26

The Problem with Originalism/Textualism

Brennan

  • Embraced judicial activism and an ever-evolving "aspiration to social justice." 
  • This view emphasizes not the transcendent historical authority of the framers but the predominant contemporary authority of the elected branches of government

27

President Regan

  • "Government is the problem"
  • Federal Government takes too much taxes from the people, too much authority from the States, and too much liberty with the Constitution

28

Court Curbing and Stalling Confirmations 

  • Congress has a variety of legitimate tools that it can use to threaten, punish, or weaken the federal judiciary. 
  • Can involve legislation or not
  • Popularity has surged and waned over time
  • Has been a common feature of contemporary politics 

29

Ideology and the Bork Confirmation 

  • Bork had long been a forceful advocate for conservative constitutional and legal causes as a lawyer, public speaker, and writer.
  • Particularly known for his support for restraint in the exercise of judicial review and for the use of origional intent in guiding constitutional interpretation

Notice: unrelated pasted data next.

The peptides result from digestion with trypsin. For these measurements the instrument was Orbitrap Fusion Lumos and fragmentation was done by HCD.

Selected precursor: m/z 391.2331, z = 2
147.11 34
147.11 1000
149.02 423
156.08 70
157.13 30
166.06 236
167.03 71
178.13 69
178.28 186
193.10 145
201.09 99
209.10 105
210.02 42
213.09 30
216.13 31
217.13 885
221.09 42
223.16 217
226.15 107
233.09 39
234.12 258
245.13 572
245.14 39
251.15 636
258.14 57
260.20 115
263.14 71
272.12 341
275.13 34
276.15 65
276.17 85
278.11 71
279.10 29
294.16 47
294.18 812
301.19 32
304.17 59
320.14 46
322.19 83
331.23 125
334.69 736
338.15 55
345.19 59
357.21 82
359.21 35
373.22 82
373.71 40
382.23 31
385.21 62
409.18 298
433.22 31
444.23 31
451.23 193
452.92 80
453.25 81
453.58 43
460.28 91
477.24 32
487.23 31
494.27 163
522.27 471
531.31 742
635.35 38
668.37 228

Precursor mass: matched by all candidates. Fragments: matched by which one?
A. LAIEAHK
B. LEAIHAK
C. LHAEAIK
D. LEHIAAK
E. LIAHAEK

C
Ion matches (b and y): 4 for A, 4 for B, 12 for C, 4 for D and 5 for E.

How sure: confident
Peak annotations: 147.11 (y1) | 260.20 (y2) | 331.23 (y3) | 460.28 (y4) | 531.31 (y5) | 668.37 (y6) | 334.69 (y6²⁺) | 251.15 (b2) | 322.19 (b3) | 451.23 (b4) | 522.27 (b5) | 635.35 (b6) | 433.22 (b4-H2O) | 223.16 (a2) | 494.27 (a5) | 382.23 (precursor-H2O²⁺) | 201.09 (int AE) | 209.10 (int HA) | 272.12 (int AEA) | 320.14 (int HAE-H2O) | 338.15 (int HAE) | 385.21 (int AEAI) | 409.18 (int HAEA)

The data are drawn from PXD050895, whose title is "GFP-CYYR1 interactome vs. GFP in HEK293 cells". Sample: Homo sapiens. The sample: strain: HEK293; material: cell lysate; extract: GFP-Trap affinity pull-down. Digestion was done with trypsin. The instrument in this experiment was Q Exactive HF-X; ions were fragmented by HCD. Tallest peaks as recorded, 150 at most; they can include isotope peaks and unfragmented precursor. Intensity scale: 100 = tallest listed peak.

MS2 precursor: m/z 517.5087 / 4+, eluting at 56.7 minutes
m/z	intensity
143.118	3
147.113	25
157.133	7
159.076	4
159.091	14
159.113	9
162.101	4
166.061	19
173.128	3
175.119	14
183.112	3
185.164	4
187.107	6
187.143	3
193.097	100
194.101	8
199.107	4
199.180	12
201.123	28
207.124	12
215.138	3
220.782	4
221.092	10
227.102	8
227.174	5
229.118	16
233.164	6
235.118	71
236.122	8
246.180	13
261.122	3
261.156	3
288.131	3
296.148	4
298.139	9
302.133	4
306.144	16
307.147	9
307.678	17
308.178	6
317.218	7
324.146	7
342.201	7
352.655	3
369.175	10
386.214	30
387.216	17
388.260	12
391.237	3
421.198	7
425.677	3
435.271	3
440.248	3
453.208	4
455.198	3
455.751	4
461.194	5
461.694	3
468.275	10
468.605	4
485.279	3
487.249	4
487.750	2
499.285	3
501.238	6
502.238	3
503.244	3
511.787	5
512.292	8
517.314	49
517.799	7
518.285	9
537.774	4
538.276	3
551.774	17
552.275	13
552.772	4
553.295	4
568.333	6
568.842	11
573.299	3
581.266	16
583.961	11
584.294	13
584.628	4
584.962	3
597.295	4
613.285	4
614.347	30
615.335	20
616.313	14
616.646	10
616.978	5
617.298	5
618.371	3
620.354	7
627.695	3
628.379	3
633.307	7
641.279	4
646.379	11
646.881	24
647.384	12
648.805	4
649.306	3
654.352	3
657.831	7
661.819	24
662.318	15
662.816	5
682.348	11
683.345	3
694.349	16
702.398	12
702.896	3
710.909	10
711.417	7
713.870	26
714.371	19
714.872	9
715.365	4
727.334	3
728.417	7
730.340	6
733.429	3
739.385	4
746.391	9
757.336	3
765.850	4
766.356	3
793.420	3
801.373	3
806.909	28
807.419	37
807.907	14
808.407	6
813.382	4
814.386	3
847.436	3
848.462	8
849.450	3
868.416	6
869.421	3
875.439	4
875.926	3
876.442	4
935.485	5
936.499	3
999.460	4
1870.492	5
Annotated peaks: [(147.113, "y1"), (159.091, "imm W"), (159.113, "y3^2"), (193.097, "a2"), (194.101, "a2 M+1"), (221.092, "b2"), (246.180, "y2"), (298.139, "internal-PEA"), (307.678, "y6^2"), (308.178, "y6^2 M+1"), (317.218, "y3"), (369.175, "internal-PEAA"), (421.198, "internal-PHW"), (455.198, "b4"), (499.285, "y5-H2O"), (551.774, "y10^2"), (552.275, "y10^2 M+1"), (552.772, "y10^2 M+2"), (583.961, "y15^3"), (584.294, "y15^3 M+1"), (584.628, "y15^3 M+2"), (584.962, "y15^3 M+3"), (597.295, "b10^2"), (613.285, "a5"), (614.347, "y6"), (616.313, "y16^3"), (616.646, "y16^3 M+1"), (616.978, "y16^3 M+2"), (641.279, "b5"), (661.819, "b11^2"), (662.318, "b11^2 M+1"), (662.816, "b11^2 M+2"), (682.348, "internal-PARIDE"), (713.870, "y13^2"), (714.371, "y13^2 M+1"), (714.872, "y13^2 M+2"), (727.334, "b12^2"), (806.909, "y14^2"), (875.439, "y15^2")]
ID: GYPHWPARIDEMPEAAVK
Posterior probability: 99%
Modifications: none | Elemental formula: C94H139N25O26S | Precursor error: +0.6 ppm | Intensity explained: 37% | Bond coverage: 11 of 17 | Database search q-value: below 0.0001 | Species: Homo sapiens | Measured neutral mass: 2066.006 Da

• Nomination took on added significance not only because he was thought to have the intellectual skills and beliefs to influence the direction of the court, but also because the vacancy was created by the departure of the moderate Lewis Powell, a swing vote on many issues including abortion and affirmative action

30

The Nuclear Option

  • Would have changed the senate rules so that a simple majority could invoke cloture on judicial nominations--eliminating the possibility of a minority filibuster of judicial nominees

31

Unitary Executive

  • Theory of separation of powers that holds that all the executive power of the federal government is vested in the president of the United States